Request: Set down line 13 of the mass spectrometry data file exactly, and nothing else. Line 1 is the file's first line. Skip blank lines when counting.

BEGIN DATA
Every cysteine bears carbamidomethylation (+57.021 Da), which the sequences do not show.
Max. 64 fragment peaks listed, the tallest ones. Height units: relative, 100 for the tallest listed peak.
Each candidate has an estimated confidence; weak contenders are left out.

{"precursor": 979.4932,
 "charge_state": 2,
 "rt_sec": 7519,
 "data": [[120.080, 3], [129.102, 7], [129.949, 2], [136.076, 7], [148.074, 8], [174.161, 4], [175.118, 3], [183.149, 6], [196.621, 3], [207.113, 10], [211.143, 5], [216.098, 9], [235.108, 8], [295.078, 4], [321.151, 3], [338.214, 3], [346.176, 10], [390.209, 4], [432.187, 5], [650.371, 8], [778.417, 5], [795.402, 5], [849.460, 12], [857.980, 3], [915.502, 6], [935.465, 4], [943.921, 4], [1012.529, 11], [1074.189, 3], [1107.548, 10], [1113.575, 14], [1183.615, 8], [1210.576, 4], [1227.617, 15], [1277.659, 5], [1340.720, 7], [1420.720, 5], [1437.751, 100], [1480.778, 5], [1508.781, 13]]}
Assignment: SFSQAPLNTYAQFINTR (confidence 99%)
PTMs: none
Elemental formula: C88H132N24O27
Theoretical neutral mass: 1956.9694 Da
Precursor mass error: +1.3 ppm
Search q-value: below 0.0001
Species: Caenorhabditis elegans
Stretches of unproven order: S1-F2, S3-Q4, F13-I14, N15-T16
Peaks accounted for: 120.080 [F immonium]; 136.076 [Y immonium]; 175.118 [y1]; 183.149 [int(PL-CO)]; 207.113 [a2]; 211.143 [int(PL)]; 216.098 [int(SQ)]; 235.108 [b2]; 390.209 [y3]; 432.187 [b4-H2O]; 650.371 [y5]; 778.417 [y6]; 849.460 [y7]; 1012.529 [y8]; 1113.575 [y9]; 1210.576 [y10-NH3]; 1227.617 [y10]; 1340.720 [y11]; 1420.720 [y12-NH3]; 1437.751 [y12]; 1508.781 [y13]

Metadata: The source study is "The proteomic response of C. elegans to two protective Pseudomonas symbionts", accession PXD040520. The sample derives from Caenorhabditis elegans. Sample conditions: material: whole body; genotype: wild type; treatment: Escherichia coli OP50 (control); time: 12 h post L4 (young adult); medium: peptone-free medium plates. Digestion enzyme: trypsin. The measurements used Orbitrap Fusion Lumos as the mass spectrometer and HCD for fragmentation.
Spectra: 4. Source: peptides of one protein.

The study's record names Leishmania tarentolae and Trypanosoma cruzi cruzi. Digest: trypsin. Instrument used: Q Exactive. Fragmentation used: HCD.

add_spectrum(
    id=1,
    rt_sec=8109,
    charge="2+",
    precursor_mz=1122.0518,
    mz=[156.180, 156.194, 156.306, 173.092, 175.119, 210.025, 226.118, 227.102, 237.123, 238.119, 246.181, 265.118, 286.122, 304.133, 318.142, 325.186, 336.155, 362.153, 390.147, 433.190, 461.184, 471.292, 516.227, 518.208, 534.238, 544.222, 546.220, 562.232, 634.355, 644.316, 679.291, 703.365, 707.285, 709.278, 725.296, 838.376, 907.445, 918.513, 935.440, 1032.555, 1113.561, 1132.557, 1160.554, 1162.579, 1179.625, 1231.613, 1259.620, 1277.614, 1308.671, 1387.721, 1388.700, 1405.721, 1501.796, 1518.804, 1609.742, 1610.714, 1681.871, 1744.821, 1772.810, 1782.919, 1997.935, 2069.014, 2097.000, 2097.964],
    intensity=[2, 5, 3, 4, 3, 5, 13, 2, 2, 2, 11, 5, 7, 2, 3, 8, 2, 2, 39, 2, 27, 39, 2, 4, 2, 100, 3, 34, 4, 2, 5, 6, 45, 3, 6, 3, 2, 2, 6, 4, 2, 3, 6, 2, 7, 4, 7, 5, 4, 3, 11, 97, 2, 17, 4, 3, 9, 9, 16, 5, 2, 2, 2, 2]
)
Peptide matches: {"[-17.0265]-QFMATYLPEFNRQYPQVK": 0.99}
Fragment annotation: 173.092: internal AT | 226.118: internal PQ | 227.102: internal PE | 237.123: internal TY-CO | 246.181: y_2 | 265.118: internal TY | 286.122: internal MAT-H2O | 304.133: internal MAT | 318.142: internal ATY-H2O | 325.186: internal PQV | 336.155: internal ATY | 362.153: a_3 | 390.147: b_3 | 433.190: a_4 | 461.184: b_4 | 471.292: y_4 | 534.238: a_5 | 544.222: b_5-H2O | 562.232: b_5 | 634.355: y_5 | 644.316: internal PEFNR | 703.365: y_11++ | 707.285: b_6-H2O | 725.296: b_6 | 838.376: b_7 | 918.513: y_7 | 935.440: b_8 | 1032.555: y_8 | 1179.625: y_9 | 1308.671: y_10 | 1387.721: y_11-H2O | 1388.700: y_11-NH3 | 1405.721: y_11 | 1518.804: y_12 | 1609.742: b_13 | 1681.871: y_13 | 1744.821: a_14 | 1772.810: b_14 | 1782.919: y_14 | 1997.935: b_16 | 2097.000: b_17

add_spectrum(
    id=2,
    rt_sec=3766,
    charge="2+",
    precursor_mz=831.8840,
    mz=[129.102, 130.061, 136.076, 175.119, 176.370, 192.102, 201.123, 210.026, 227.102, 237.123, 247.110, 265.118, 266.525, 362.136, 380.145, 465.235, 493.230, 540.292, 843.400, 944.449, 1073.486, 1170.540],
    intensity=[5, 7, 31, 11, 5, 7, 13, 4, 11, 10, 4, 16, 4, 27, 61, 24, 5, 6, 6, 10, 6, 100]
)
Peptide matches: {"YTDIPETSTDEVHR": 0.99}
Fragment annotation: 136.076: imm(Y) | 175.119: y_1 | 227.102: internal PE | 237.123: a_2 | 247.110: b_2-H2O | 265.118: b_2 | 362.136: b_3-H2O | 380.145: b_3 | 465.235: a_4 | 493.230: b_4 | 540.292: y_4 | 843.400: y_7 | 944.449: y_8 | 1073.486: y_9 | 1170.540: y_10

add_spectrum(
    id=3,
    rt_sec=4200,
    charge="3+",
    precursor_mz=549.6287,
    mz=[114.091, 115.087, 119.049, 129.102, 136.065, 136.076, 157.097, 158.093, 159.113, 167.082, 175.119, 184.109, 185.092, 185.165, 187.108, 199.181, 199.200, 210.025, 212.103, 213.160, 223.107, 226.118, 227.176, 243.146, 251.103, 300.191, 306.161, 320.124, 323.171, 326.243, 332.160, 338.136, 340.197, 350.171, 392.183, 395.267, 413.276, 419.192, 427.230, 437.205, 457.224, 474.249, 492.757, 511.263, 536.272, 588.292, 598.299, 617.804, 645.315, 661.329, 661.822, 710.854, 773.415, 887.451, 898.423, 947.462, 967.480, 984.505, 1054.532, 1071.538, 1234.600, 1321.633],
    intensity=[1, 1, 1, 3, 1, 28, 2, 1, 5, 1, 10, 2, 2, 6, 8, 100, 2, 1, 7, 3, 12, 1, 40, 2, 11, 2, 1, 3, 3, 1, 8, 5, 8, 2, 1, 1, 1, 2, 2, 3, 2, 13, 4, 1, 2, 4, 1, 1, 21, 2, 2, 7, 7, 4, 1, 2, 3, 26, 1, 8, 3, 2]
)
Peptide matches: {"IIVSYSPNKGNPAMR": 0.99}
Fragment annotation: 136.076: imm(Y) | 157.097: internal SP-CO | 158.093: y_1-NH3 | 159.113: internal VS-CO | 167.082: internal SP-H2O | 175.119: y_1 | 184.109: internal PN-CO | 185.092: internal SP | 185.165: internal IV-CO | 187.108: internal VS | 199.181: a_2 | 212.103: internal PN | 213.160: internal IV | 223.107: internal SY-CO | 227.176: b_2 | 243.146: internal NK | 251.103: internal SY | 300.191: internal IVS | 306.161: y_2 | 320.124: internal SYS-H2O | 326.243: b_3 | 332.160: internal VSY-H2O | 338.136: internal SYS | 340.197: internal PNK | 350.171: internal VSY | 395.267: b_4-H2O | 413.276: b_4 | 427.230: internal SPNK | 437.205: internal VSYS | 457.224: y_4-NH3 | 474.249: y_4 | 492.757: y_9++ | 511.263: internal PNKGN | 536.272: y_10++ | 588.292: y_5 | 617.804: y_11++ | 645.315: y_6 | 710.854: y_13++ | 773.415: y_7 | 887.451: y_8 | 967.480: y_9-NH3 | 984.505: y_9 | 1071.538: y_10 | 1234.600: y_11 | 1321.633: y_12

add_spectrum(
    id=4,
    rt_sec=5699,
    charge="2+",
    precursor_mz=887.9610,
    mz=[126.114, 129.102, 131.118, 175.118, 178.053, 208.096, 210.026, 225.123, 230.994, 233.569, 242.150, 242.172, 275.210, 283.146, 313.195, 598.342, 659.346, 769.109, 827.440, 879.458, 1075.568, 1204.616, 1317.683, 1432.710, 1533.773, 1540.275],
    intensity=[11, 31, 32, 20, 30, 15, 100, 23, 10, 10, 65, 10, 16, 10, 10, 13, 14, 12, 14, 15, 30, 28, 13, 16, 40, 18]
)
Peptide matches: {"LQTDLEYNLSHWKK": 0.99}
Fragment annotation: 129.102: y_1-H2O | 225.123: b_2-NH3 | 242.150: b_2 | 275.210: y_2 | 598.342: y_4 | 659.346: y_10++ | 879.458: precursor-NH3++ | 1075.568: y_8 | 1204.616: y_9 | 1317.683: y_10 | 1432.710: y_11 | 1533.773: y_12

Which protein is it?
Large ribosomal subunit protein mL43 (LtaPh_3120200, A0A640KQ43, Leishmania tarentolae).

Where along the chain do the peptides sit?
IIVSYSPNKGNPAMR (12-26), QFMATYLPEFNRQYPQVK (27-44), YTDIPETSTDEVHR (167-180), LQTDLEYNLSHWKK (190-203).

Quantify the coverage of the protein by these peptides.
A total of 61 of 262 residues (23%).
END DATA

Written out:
Search q-value: below 0.0001